- #1

Bashyboy

- 1,421

- 5

## Homework Statement

The question is to find the number of people at a party, if every two people shake hands and the number of handshakes is 1275.

## Homework Equations

## The Attempt at a Solution

Here is my partial solution:

After having performed simple cases of the problem--when there are 2, 3, 4, and 5 people--, I found that if there are n people, then first person chooses to shake hands with n - 1 people.

The number of handshakes can be written as

(n-1) + (n-2) + (n-3) +...+ 1 + 0 = 1275 (the zero connotes the fact that the last person does not choose to shake hands with anyone.) If we could somehow collect the n-terms so that it takes the form of an, where a is a some function (either a constant or some function of n)

Let's now investigate the relationship between the number of people and the number of handshakes.

# of people......................# of handshakes

.....2..................................1 = 1

.....3.............................2 + 1 = 3

.....4........................3 + 2 + 1 = 6

.....5................. 4 + 3 + 2 + 1 = 10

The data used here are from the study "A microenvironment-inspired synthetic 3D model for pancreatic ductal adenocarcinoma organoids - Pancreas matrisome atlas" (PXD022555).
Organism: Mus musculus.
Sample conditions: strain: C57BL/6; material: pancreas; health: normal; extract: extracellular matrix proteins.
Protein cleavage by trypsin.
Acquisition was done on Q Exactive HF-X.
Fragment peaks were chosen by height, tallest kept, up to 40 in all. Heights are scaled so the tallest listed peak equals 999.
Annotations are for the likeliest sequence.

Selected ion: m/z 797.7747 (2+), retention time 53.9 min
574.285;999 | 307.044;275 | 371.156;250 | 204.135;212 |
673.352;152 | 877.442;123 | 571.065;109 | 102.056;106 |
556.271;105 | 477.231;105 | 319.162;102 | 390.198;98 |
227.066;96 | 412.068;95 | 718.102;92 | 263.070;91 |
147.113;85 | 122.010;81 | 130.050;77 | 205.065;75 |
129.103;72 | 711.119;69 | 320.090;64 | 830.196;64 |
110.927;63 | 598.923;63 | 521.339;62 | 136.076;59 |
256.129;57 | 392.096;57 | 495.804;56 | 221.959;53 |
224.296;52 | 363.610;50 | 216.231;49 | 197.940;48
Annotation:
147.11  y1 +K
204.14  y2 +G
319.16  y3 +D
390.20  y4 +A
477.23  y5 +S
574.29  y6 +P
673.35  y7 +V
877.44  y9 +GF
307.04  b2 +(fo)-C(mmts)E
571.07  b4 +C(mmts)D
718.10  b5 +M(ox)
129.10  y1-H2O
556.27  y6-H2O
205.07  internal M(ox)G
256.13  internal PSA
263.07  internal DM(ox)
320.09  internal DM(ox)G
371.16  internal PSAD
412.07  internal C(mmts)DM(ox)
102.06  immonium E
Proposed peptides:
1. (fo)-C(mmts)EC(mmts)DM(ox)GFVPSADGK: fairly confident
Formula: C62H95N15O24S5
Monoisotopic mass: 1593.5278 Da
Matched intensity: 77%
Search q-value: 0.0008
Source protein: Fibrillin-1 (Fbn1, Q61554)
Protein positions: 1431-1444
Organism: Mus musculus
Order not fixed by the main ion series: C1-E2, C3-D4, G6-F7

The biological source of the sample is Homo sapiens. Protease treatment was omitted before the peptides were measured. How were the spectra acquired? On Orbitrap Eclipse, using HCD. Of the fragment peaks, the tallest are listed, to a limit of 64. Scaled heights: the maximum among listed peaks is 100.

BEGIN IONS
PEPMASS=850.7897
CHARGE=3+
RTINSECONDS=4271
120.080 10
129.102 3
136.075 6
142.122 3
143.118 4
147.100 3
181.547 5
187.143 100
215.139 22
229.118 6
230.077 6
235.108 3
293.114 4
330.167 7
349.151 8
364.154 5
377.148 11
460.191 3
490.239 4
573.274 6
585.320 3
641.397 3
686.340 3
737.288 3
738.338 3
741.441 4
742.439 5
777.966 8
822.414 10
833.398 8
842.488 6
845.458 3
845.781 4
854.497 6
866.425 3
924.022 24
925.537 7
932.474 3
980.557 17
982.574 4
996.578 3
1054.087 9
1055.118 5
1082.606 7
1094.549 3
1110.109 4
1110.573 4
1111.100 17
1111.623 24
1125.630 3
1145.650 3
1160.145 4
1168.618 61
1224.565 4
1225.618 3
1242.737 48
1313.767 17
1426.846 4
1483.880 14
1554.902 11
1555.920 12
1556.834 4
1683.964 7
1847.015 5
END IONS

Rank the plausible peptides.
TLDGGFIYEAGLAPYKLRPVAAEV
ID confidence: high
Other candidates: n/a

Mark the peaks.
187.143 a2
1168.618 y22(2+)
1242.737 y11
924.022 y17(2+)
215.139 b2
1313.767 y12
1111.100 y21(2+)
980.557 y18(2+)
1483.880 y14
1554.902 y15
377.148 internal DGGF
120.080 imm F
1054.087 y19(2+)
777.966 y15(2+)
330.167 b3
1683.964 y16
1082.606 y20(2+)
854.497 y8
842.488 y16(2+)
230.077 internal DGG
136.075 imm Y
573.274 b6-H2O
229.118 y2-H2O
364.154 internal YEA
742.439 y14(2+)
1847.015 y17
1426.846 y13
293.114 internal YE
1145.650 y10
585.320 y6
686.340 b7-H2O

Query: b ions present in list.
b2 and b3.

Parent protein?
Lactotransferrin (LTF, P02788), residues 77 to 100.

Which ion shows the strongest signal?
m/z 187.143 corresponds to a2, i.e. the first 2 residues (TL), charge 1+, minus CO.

Looking at the n = 5 equation, 4 the is actually an n term; it's n - 1, with n = 5; and so isn't 3,

n - 2, as well as 2 and 1, n - 3 and n - 4, respectively. So, there are 4 terms with n them, or there are n - 1 terms. So, the number of handshakes is n(n-1). But this is an over count. This says that every person shakes hands with n-1 people. We know that each person shakes hands with one less person than the last. If we use the formula n(n-1) to calculate the number of handshakes, we get 5(5-4) = 20, which is double the actual number of handshakes. n(n-1) must be twice the number of handshakes. Hence, n(n-1)/2.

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As I look back at this, I feel like my arguments are a little vague. Is there a more mathematical argument to derive the formula n(n-1)/2, especially the 1/2 factor. I understand that this isn't a mathematically rigorous class, the intention is to stimulate thinking, but I would to see if there is in fact a way to derive the formula, and to see if I can understand.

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Here is another solution that I was unsure how to use:

Looking back at our table, we see the number of hand shakes is 1 = y2, 3 = y3, 6 = y4, 10 = y5.

y4 - y3 = 3 and y5 - y4 = 4

(y5 - y4) - (y4 - y3) = 4 - 3

y5 - y3 = 1

So, my conjecture is that [itex]y_n - y_{n-2} = 1[/itex] But I can't quite figure out how to use this fact.